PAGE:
As reported by Reuters today
Kenya and Uganda said on Monday they were looking for a strategic private investment partner to build and operate a pipeline to transport refined petroleum products between the two east African countries.
The new pipeline, estimated to cost $300 million, is expected to join an existing pipeline from Eldoret, western Kenya, and ferry oil to Uganda's capital Kampala, a distance of about 352 km (220 miles).
"The pipeline will interconnect with the existing 14-inch diameter pipeline running from Nairobi to Eldoret and should be able to transport products to and from Kampala, Uganda and Eldoret, Kenya including spur line in Jinja," the two governments said in a joint call for bids published in Kenyan newspapers.
"The project will also include a common user depot at the pipeline terminal in Kampala," they said, adding that it would be developed under 20-year Build-Own-Operate-Transfer arrangement.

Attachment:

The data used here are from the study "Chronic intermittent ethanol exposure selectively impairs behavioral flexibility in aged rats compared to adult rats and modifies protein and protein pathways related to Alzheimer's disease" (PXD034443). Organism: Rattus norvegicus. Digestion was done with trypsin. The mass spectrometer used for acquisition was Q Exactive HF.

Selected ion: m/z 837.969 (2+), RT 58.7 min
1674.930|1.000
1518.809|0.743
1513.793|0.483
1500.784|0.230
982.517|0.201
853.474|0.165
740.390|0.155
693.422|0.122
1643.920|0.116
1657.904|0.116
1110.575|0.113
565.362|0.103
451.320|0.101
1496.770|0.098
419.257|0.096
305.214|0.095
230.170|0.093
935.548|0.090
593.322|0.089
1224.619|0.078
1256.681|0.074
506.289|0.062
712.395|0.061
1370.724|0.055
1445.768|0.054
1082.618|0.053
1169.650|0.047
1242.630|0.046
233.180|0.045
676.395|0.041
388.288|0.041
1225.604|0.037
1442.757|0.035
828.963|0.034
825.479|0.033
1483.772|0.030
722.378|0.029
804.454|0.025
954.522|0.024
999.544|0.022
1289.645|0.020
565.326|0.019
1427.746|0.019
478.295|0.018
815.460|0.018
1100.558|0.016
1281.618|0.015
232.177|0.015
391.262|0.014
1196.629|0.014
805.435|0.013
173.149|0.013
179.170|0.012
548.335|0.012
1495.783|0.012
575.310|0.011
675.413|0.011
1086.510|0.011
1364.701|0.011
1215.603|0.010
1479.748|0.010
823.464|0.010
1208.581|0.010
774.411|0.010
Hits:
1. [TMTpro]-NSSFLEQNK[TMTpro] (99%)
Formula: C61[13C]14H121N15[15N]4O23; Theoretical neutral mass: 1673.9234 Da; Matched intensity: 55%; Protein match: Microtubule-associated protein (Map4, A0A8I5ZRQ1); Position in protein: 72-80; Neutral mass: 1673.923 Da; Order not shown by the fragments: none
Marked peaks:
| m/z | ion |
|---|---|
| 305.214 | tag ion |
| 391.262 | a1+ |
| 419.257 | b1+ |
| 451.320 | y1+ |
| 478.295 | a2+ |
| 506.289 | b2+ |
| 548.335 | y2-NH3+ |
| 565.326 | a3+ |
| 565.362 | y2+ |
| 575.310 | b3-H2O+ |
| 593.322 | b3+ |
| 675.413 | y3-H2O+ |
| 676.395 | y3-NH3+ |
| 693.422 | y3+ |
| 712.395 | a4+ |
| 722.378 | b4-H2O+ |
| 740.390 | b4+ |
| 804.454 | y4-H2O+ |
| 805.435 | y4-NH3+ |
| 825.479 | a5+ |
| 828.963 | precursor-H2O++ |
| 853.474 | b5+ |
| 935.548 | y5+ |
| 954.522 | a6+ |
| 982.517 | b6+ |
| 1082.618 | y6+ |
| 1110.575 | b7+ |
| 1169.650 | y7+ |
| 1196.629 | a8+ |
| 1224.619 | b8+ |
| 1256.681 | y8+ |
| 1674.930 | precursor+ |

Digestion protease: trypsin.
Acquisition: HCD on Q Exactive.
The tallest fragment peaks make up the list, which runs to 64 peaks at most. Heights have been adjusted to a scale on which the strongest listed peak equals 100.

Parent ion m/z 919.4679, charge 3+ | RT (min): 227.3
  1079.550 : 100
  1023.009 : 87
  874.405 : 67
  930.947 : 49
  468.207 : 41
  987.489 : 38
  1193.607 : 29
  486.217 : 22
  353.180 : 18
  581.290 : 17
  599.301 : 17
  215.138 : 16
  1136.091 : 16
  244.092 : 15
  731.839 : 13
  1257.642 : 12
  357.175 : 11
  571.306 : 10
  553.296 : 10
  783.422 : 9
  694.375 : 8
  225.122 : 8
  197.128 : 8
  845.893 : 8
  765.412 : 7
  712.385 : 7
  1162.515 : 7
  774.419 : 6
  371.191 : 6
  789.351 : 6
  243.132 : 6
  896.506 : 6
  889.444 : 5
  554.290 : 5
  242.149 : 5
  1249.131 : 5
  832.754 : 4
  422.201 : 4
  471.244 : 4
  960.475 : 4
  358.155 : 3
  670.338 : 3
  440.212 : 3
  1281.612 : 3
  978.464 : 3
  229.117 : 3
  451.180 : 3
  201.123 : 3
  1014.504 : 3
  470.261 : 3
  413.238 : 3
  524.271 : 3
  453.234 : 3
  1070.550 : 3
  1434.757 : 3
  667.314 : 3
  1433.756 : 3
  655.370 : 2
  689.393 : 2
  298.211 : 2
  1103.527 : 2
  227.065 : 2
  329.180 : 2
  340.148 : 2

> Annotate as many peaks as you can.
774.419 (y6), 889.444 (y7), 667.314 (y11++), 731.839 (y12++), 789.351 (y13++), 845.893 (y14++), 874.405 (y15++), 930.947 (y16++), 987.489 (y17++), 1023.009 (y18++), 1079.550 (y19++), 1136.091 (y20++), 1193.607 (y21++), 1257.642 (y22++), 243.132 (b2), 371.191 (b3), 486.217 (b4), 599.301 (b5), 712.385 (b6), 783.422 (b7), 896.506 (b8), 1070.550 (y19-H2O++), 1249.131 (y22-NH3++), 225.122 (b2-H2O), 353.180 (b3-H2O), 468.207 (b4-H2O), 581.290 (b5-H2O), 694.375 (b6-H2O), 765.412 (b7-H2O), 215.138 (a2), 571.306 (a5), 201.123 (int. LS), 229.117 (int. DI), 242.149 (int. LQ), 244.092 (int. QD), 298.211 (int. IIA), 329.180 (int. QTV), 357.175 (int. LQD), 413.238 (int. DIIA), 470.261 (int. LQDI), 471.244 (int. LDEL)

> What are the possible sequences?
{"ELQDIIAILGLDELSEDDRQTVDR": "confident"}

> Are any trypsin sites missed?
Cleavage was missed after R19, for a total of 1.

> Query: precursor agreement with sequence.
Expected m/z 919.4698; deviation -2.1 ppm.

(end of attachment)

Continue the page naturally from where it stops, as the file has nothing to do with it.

Landlocked Uganda currently transports all of its fuel - imported primarily through Kenya's Mombasa seaport - in tankers over several hundred kilometres of road. Officials say the method is unreliable, costly and damages roads.
The contract to build the pipeline from western Kenya to Uganda was originally awarded in 2007 to the east African unit of Libyan-owned petroleum firm Tamoil. The contract was cancelled in September last year after the project faced multiple delays.
Both Kenya and Uganda have discovered oil reserves but production has yet to start.